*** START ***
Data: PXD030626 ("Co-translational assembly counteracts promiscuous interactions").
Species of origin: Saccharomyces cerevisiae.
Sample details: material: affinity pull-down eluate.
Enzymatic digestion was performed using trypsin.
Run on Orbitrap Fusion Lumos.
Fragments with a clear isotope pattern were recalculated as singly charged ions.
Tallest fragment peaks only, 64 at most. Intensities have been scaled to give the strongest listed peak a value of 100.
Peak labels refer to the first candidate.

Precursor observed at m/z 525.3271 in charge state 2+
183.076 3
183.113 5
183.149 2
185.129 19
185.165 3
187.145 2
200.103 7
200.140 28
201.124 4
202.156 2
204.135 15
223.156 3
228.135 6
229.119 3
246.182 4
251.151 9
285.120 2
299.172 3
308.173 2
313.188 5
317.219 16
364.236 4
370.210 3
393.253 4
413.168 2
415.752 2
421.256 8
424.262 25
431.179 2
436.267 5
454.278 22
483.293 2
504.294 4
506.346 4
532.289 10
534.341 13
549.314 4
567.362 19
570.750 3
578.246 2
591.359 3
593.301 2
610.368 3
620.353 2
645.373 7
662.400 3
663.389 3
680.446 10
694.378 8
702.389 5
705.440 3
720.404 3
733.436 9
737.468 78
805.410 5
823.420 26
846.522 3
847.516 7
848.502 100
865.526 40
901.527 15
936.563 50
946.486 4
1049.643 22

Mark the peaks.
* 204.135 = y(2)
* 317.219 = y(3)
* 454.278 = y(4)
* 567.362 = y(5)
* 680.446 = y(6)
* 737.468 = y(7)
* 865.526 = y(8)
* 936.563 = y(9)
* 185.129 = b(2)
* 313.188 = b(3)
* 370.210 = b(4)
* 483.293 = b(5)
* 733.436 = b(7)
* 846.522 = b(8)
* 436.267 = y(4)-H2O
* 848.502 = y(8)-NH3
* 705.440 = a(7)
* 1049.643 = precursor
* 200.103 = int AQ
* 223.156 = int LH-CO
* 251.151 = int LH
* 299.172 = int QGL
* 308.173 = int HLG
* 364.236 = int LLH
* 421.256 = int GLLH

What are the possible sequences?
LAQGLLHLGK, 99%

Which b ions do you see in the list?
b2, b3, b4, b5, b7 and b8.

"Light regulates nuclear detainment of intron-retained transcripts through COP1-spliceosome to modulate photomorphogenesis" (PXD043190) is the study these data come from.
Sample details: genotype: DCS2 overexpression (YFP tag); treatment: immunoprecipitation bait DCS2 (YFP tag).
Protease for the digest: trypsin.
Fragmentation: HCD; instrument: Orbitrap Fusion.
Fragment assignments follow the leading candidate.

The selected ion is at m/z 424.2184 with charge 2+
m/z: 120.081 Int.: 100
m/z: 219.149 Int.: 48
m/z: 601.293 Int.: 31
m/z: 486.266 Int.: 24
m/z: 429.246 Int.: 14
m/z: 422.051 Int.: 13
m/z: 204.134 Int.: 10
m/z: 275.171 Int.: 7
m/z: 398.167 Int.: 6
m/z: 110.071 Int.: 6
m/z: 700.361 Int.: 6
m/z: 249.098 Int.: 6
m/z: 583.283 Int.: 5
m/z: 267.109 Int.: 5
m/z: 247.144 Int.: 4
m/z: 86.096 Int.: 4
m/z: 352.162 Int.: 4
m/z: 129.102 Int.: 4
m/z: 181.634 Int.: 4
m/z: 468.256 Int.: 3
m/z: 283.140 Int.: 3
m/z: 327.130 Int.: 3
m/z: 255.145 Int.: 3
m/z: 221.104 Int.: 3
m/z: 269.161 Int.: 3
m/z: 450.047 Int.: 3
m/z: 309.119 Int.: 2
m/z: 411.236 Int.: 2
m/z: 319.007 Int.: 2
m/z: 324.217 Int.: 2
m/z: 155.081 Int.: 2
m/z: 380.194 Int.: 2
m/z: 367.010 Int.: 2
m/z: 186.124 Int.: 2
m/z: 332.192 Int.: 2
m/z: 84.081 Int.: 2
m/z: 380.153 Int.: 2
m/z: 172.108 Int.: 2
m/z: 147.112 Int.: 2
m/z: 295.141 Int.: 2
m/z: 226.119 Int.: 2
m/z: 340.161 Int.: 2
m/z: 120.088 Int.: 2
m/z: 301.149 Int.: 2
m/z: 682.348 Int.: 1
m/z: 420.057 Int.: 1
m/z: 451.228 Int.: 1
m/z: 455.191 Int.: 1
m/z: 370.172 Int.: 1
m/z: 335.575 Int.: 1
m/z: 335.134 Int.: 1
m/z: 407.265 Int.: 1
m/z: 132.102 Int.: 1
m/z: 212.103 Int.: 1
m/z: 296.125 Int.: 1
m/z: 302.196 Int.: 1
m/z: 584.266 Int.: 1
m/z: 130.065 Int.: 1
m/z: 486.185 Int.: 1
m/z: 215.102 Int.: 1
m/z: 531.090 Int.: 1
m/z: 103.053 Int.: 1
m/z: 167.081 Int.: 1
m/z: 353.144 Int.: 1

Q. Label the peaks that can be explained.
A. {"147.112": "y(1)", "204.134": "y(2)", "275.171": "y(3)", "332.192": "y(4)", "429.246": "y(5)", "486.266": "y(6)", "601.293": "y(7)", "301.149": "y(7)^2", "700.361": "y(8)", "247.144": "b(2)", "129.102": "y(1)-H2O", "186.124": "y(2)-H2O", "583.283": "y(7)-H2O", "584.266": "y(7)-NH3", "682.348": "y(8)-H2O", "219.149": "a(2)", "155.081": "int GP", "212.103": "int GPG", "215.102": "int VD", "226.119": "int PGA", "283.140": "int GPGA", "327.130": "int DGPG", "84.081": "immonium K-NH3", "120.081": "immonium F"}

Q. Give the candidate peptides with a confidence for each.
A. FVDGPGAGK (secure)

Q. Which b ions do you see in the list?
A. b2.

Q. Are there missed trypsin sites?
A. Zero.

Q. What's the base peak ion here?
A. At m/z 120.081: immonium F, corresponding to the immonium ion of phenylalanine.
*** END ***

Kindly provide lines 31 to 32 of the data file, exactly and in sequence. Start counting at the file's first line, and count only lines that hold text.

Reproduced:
364.236 4
370.210 3